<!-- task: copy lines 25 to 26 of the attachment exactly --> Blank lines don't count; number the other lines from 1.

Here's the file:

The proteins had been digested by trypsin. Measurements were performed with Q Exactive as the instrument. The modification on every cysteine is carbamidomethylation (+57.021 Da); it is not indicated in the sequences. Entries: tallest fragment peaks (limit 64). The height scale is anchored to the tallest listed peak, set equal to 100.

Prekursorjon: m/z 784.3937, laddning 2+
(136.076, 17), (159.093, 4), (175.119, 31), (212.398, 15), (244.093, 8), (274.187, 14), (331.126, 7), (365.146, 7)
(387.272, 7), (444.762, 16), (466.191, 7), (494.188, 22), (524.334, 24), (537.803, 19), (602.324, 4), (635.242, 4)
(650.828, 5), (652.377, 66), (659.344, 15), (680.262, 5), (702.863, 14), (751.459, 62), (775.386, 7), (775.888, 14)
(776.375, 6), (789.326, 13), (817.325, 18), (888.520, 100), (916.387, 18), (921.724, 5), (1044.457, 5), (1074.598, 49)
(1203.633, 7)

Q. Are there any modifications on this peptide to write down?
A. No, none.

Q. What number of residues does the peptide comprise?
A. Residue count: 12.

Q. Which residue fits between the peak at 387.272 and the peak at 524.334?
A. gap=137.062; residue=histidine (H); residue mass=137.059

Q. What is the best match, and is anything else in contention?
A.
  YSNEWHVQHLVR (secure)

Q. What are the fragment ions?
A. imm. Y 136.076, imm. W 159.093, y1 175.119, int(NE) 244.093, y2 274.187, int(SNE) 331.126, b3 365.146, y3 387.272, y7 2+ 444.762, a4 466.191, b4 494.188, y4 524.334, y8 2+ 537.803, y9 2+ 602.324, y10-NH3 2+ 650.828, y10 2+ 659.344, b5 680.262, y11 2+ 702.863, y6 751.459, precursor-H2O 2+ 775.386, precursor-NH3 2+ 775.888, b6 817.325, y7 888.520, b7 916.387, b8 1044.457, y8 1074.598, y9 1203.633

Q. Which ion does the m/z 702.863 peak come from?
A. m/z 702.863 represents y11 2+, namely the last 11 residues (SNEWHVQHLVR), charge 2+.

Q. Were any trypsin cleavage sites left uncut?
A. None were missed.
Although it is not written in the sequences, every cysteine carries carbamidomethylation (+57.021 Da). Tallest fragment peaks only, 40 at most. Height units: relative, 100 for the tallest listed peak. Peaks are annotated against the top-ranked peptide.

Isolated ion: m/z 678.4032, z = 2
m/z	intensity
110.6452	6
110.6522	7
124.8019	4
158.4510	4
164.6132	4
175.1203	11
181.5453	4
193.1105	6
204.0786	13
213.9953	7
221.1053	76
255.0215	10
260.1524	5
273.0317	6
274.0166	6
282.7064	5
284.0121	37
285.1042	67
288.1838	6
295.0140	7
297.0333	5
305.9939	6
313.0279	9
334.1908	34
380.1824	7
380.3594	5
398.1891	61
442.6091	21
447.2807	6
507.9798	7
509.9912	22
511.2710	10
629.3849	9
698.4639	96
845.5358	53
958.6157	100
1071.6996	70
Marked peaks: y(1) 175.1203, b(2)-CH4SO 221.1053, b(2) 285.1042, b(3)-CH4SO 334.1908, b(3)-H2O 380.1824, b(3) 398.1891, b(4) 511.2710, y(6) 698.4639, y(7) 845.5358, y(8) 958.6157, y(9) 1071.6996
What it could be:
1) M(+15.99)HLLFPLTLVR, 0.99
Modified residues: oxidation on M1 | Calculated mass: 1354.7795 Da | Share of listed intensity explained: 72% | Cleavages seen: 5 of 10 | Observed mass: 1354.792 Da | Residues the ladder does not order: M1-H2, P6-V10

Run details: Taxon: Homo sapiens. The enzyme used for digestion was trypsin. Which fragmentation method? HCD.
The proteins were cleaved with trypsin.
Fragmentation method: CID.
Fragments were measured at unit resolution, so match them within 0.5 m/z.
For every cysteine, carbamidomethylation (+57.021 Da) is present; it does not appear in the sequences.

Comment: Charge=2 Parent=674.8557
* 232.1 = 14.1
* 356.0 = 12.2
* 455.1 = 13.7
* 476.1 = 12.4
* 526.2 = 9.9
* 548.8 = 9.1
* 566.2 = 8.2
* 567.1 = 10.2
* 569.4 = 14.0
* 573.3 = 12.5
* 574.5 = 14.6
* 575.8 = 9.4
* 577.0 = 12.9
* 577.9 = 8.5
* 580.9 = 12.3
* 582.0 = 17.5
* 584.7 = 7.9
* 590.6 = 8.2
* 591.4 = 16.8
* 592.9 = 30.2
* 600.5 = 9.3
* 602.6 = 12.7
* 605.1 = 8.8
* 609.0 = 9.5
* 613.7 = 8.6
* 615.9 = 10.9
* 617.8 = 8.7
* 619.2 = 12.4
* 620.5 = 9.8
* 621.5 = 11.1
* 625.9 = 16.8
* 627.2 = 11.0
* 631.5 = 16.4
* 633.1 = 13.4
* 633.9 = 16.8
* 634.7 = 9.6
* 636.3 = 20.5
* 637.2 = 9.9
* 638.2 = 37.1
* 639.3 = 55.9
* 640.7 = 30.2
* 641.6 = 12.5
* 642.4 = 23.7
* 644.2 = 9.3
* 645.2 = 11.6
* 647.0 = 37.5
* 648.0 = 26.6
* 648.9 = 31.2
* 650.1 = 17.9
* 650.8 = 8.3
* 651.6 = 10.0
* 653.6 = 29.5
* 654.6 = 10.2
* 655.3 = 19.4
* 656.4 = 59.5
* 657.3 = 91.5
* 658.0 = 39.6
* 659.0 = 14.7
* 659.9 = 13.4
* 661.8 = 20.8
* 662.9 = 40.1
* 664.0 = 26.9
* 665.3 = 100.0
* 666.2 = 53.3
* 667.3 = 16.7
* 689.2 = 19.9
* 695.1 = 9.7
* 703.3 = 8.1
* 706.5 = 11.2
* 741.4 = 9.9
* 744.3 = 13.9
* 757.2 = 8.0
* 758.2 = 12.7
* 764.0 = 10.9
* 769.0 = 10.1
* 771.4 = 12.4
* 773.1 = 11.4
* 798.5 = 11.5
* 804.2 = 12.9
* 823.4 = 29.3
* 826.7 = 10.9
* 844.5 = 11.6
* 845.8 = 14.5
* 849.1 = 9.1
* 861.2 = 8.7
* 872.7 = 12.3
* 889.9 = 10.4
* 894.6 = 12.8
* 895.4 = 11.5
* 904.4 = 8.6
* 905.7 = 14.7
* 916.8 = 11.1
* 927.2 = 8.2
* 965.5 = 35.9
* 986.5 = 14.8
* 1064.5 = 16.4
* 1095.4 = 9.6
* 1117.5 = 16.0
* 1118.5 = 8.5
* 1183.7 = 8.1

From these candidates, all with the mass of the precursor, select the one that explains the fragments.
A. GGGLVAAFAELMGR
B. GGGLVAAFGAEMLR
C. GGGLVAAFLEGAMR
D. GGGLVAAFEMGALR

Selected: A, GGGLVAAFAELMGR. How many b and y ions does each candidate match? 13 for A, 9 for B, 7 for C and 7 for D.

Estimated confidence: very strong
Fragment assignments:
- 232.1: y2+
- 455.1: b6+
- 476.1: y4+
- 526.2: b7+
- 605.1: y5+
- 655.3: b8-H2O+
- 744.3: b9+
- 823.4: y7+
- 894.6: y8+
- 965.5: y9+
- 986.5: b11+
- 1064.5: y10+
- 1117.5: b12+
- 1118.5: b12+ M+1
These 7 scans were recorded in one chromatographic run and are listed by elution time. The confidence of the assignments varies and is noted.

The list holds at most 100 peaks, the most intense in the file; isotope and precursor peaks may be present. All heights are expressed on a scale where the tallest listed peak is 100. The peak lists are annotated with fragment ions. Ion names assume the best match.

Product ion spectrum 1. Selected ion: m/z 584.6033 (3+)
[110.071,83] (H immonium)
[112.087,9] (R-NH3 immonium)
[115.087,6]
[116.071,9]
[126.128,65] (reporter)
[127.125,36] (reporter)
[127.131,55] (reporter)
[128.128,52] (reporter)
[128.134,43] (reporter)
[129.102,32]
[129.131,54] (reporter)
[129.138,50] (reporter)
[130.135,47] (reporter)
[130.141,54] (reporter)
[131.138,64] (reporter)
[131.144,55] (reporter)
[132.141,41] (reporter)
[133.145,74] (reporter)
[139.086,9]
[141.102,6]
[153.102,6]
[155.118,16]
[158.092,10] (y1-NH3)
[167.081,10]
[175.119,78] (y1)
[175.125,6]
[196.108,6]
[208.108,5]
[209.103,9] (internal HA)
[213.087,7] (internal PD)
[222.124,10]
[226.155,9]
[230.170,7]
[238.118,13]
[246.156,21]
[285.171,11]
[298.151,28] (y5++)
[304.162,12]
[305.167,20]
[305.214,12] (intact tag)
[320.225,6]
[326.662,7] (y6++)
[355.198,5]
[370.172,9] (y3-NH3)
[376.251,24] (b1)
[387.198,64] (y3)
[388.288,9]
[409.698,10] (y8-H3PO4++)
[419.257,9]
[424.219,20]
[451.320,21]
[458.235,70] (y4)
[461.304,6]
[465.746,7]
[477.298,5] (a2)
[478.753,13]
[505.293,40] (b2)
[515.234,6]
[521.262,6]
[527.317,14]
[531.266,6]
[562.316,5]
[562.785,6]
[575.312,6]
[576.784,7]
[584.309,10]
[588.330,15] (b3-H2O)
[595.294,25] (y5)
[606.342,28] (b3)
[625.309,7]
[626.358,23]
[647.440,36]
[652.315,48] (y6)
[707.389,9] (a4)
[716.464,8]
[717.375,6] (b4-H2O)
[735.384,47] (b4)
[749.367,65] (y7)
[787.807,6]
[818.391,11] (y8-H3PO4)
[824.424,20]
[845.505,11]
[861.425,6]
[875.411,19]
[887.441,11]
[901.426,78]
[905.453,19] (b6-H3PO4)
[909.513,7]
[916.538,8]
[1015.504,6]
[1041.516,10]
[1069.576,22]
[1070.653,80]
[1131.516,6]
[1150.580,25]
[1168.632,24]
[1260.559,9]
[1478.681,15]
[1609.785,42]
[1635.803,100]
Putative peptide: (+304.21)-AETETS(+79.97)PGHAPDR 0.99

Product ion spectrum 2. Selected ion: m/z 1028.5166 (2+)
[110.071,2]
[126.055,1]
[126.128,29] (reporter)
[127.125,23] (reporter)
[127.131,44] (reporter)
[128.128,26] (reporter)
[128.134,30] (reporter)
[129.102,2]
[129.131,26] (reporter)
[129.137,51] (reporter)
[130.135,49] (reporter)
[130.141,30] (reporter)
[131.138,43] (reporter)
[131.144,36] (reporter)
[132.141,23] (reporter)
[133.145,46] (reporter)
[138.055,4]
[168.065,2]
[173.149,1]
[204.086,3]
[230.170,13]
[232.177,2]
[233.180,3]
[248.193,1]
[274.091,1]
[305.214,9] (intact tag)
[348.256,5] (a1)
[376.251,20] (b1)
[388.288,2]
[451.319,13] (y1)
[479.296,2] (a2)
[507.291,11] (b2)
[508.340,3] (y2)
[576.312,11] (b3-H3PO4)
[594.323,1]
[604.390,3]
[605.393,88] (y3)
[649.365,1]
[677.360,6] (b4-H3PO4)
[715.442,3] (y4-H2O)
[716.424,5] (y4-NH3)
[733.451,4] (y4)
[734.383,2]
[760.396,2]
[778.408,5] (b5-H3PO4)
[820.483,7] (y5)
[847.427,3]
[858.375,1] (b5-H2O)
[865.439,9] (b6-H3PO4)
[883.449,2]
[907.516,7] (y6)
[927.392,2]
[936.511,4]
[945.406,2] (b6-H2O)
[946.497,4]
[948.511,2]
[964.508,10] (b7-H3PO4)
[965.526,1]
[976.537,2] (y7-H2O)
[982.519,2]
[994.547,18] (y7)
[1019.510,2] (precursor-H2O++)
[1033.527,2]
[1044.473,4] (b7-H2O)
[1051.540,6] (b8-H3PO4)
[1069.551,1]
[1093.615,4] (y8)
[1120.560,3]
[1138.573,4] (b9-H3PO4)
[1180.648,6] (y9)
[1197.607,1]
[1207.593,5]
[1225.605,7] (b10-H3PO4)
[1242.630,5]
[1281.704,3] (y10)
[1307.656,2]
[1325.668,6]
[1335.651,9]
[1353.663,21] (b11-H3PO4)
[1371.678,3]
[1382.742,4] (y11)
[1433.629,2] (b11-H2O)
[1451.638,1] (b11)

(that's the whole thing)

m/z	intensity
110.6452	6